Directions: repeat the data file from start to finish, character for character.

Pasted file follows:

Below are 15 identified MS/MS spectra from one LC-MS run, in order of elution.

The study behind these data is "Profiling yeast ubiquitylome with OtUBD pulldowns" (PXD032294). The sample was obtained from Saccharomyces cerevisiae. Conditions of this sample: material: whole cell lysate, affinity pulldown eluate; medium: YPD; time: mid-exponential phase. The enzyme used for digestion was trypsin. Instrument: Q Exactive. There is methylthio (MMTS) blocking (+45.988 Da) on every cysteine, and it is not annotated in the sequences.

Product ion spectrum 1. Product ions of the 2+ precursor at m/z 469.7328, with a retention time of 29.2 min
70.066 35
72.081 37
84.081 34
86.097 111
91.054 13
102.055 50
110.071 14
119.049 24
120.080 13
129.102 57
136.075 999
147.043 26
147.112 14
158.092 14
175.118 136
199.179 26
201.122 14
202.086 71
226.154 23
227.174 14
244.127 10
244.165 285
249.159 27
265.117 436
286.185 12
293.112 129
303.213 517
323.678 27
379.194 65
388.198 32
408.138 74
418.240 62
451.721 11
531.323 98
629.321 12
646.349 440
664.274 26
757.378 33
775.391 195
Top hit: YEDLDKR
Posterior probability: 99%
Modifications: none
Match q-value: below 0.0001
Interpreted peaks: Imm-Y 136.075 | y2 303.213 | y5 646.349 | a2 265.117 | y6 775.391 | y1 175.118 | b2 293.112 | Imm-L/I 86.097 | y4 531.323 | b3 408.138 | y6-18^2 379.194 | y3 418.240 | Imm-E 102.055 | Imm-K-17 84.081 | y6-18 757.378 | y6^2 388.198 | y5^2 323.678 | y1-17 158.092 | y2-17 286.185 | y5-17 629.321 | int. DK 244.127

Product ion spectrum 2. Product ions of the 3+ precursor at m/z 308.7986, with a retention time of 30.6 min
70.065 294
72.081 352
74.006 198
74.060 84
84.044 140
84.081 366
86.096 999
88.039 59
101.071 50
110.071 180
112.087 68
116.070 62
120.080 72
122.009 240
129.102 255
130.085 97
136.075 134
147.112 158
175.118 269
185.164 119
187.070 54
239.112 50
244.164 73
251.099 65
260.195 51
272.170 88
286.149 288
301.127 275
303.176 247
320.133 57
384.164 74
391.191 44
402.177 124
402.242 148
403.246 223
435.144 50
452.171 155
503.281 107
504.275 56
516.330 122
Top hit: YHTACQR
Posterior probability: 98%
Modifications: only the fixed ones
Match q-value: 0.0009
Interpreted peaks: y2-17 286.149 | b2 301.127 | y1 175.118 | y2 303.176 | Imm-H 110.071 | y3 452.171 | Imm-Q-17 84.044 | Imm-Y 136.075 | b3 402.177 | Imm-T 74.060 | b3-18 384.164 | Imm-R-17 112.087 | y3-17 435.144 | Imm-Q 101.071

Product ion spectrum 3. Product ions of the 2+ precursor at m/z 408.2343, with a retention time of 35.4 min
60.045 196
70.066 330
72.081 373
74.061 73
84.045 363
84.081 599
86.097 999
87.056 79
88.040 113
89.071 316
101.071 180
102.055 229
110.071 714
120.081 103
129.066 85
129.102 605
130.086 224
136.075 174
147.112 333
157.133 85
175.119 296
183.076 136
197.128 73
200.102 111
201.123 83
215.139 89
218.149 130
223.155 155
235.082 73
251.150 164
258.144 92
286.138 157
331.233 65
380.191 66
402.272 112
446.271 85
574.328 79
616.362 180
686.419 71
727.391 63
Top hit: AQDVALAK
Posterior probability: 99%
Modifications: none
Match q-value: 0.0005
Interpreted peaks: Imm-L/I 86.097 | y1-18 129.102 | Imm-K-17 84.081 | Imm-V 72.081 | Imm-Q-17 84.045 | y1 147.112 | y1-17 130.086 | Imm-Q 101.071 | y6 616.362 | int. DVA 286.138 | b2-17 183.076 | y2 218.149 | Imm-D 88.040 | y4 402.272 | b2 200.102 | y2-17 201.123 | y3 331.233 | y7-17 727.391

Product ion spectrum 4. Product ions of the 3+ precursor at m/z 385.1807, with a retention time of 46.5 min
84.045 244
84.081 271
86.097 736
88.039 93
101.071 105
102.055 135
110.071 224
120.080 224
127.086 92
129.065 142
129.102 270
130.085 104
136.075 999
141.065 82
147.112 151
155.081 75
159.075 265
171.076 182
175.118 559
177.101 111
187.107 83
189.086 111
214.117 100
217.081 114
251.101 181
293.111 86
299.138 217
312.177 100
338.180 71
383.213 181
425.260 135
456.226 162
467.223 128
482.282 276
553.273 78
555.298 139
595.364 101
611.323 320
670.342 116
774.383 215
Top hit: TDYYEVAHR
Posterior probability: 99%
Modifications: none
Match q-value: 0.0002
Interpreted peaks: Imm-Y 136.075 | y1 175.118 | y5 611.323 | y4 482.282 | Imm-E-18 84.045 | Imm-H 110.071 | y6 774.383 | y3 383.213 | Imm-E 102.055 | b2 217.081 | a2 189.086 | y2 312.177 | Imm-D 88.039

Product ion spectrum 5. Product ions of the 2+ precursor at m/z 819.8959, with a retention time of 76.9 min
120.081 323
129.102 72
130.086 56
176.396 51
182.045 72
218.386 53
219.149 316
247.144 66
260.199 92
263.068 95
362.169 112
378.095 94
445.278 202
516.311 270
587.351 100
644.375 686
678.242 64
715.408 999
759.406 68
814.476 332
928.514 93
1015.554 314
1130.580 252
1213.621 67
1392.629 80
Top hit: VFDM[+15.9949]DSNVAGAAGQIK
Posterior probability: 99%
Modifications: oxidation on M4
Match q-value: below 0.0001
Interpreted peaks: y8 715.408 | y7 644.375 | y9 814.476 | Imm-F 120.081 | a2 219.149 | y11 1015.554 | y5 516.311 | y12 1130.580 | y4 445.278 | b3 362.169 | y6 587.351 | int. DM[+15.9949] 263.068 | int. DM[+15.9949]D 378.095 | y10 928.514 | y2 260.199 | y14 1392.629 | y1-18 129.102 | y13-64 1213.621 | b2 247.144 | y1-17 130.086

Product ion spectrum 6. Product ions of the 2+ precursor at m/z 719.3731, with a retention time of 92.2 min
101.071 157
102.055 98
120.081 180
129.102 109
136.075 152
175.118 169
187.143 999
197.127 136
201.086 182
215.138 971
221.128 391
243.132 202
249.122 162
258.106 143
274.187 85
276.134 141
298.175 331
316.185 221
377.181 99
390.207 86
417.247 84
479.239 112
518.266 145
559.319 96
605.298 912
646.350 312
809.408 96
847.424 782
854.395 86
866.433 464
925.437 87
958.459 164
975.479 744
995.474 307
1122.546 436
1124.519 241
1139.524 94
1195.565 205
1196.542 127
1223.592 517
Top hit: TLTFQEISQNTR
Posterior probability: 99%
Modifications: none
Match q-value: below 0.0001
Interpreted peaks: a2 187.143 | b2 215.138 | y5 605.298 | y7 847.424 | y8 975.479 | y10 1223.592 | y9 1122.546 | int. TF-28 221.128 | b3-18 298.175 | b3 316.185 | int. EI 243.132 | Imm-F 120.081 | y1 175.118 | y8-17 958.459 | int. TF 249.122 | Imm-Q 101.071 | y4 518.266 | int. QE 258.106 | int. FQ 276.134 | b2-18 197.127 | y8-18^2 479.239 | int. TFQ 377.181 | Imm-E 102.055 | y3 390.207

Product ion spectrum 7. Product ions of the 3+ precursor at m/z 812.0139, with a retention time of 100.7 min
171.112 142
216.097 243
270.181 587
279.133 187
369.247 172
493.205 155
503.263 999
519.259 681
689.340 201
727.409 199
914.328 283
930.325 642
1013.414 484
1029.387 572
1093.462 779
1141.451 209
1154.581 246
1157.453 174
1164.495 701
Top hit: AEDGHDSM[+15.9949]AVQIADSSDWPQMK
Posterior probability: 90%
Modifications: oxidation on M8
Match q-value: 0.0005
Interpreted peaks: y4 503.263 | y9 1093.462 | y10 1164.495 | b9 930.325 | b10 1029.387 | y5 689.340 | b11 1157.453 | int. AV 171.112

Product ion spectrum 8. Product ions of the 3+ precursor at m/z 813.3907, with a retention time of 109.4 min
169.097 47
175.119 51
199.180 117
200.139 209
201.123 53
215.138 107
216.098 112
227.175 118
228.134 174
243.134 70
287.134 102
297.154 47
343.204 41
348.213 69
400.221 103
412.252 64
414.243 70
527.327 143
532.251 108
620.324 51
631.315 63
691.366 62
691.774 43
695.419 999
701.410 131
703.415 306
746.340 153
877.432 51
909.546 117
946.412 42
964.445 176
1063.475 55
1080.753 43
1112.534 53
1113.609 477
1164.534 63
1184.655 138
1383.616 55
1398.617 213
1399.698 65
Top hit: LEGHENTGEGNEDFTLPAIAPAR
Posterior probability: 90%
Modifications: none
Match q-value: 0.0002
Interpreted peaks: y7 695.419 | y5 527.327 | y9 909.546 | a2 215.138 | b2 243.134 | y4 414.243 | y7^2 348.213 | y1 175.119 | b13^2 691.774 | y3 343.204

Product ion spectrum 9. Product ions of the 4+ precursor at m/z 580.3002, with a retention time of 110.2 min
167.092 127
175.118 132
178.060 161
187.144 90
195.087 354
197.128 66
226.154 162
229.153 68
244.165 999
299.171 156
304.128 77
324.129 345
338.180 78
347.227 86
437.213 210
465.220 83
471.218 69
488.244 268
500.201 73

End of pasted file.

Below are 15 identified MS/MS spectra from one LC-MS run, in order of elution.

The study behind these data is "Profiling yeast ubiquitylome with OtUBD pulldowns" (PXD032294). The sample was obtained from Saccharomyces cerevisiae. Conditions of this sample: material: whole cell lysate, affinity pulldown eluate; medium: YPD; time: mid-exponential phase. The enzyme used for digestion was trypsin. Instrument: Q Exactive. There is methylthio (MMTS) blocking (+45.988 Da) on every cysteine, and it is not annotated in the sequences.

Product ion spectrum 1. Product ions of the 2+ precursor at m/z 469.7328, with a retention time of 29.2 min
70.066 35
72.081 37
84.081 34
86.097 111
91.054 13
102.055 50
110.071 14
119.049 24
120.080 13
129.102 57
136.075 999
147.043 26
147.112 14
158.092 14
175.118 136
199.179 26
201.122 14
202.086 71
226.154 23
227.174 14
244.127 10
244.165 285
249.159 27
265.117 436
286.185 12
293.112 129
303.213 517
323.678 27
379.194 65
388.198 32
408.138 74
418.240 62
451.721 11
531.323 98
629.321 12
646.349 440
664.274 26
757.378 33
775.391 195
Top hit: YEDLDKR
Posterior probability: 99%
Modifications: none
Match q-value: below 0.0001
Interpreted peaks: Imm-Y 136.075 | y2 303.213 | y5 646.349 | a2 265.117 | y6 775.391 | y1 175.118 | b2 293.112 | Imm-L/I 86.097 | y4 531.323 | b3 408.138 | y6-18^2 379.194 | y3 418.240 | Imm-E 102.055 | Imm-K-17 84.081 | y6-18 757.378 | y6^2 388.198 | y5^2 323.678 | y1-17 158.092 | y2-17 286.185 | y5-17 629.321 | int. DK 244.127

Product ion spectrum 2. Product ions of the 3+ precursor at m/z 308.7986, with a retention time of 30.6 min
70.065 294
72.081 352
74.006 198
74.060 84
84.044 140
84.081 366
86.096 999
88.039 59
101.071 50
110.071 180
112.087 68
116.070 62
120.080 72
122.009 240
129.102 255
130.085 97
136.075 134
147.112 158
175.118 269
185.164 119
187.070 54
239.112 50
244.164 73
251.099 65
260.195 51
272.170 88
286.149 288
301.127 275
303.176 247
320.133 57
384.164 74
391.191 44
402.177 124
402.242 148
403.246 223
435.144 50
452.171 155
503.281 107
504.275 56
516.330 122
Top hit: YHTACQR
Posterior probability: 98%
Modifications: only the fixed ones
Match q-value: 0.0009
Interpreted peaks: y2-17 286.149 | b2 301.127 | y1 175.118 | y2 303.176 | Imm-H 110.071 | y3 452.171 | Imm-Q-17 84.044 | Imm-Y 136.075 | b3 402.177 | Imm-T 74.060 | b3-18 384.164 | Imm-R-17 112.087 | y3-17 435.144 | Imm-Q 101.071

Product ion spectrum 3. Product ions of the 2+ precursor at m/z 408.2343, with a retention time of 35.4 min
60.045 196
70.066 330
72.081 373
74.061 73
84.045 363
84.081 599
86.097 999
87.056 79
88.040 113
89.071 316
101.071 180
102.055 229
110.071 714
120.081 103
129.066 85
129.102 605
130.086 224
136.075 174
147.112 333
157.133 85
175.119 296
183.076 136
197.128 73
200.102 111
201.123 83
215.139 89
218.149 130
223.155 155
235.082 73
251.150 164
258.144 92
286.138 157
331.233 65
380.191 66
402.272 112
446.271 85
574.328 79
616.362 180
686.419 71
727.391 63
Top hit: AQDVALAK
Posterior probability: 99%
Modifications: none
Match q-value: 0.0005
Interpreted peaks: Imm-L/I 86.097 | y1-18 129.102 | Imm-K-17 84.081 | Imm-V 72.081 | Imm-Q-17 84.045 | y1 147.112 | y1-17 130.086 | Imm-Q 101.071 | y6 616.362 | int. DVA 286.138 | b2-17 183.076 | y2 218.149 | Imm-D 88.040 | y4 402.272 | b2 200.102 | y2-17 201.123 | y3 331.233 | y7-17 727.391

Product ion spectrum 4. Product ions of the 3+ precursor at m/z 385.1807, with a retention time of 46.5 min
84.045 244
84.081 271
86.097 736
88.039 93
101.071 105
102.055 135
110.071 224
120.080 224
127.086 92
129.065 142
129.102 270
130.085 104
136.075 999
141.065 82
147.112 151
155.081 75
159.075 265
171.076 182
175.118 559
177.101 111
187.107 83
189.086 111
214.117 100
217.081 114
251.101 181
293.111 86
299.138 217
312.177 100
338.180 71
383.213 181
425.260 135
456.226 162
467.223 128
482.282 276
553.273 78
555.298 139
595.364 101
611.323 320
670.342 116
774.383 215
Top hit: TDYYEVAHR
Posterior probability: 99%
Modifications: none
Match q-value: 0.0002
Interpreted peaks: Imm-Y 136.075 | y1 175.118 | y5 611.323 | y4 482.282 | Imm-E-18 84.045 | Imm-H 110.071 | y6 774.383 | y3 383.213 | Imm-E 102.055 | b2 217.081 | a2 189.086 | y2 312.177 | Imm-D 88.039

Product ion spectrum 5. Product ions of the 2+ precursor at m/z 819.8959, with a retention time of 76.9 min
120.081 323
129.102 72
130.086 56
176.396 51
182.045 72
218.386 53
219.149 316
247.144 66
260.199 92
263.068 95
362.169 112
378.095 94
445.278 202
516.311 270
587.351 100
644.375 686
678.242 64
715.408 999
759.406 68
814.476 332
928.514 93
1015.554 314
1130.580 252
1213.621 67
1392.629 80
Top hit: VFDM[+15.9949]DSNVAGAAGQIK
Posterior probability: 99%
Modifications: oxidation on M4
Match q-value: below 0.0001
Interpreted peaks: y8 715.408 | y7 644.375 | y9 814.476 | Imm-F 120.081 | a2 219.149 | y11 1015.554 | y5 516.311 | y12 1130.580 | y4 445.278 | b3 362.169 | y6 587.351 | int. DM[+15.9949] 263.068 | int. DM[+15.9949]D 378.095 | y10 928.514 | y2 260.199 | y14 1392.629 | y1-18 129.102 | y13-64 1213.621 | b2 247.144 | y1-17 130.086

Product ion spectrum 6. Product ions of the 2+ precursor at m/z 719.3731, with a retention time of 92.2 min
101.071 157
102.055 98
120.081 180
129.102 109
136.075 152
175.118 169
187.143 999
197.127 136
201.086 182
215.138 971
221.128 391
243.132 202
249.122 162
258.106 143
274.187 85
276.134 141
298.175 331
316.185 221
377.181 99
390.207 86
417.247 84
479.239 112
518.266 145
559.319 96
605.298 912
646.350 312
809.408 96
847.424 782
854.395 86
866.433 464
925.437 87
958.459 164
975.479 744
995.474 307
1122.546 436
1124.519 241
1139.524 94
1195.565 205
1196.542 127
1223.592 517
Top hit: TLTFQEISQNTR
Posterior probability: 99%
Modifications: none
Match q-value: below 0.0001
Interpreted peaks: a2 187.143 | b2 215.138 | y5 605.298 | y7 847.424 | y8 975.479 | y10 1223.592 | y9 1122.546 | int. TF-28 221.128 | b3-18 298.175 | b3 316.185 | int. EI 243.132 | Imm-F 120.081 | y1 175.118 | y8-17 958.459 | int. TF 249.122 | Imm-Q 101.071 | y4 518.266 | int. QE 258.106 | int. FQ 276.134 | b2-18 197.127 | y8-18^2 479.239 | int. TFQ 377.181 | Imm-E 102.055 | y3 390.207

Product ion spectrum 7. Product ions of the 3+ precursor at m/z 812.0139, with a retention time of 100.7 min
171.112 142
216.097 243
270.181 587
279.133 187
369.247 172
493.205 155
503.263 999
519.259 681
689.340 201
727.409 199
914.328 283
930.325 642
1013.414 484
1029.387 572
1093.462 779
1141.451 209
1154.581 246
1157.453 174
1164.495 701
Top hit: AEDGHDSM[+15.9949]AVQIADSSDWPQMK
Posterior probability: 90%
Modifications: oxidation on M8
Match q-value: 0.0005
Interpreted peaks: y4 503.263 | y9 1093.462 | y10 1164.495 | b9 930.325 | b10 1029.387 | y5 689.340 | b11 1157.453 | int. AV 171.112

Product ion spectrum 8. Product ions of the 3+ precursor at m/z 813.3907, with a retention time of 109.4 min
169.097 47
175.119 51
199.180 117
200.139 209
201.123 53
215.138 107
216.098 112
227.175 118
228.134 174
243.134 70
287.134 102
297.154 47
343.204 41
348.213 69
400.221 103
412.252 64
414.243 70
527.327 143
532.251 108
620.324 51
631.315 63
691.366 62
691.774 43
695.419 999
701.410 131
703.415 306
746.340 153
877.432 51
909.546 117
946.412 42
964.445 176
1063.475 55
1080.753 43
1112.534 53
1113.609 477
1164.534 63
1184.655 138
1383.616 55
1398.617 213
1399.698 65
Top hit: LEGHENTGEGNEDFTLPAIAPAR
Posterior probability: 90%
Modifications: none
Match q-value: 0.0002
Interpreted peaks: y7 695.419 | y5 527.327 | y9 909.546 | a2 215.138 | b2 243.134 | y4 414.243 | y7^2 348.213 | y1 175.119 | b13^2 691.774 | y3 343.204

Product ion spectrum 9. Product ions of the 4+ precursor at m/z 580.3002, with a retention time of 110.2 min
167.092 127
175.118 132
178.060 161
187.144 90
195.087 354
197.128 66
226.154 162
229.153 68
244.165 999
299.171 156
304.128 77
324.129 345
338.180 78
347.227 86
437.213 210
465.220 83
471.218 69
488.244 268
500.201 73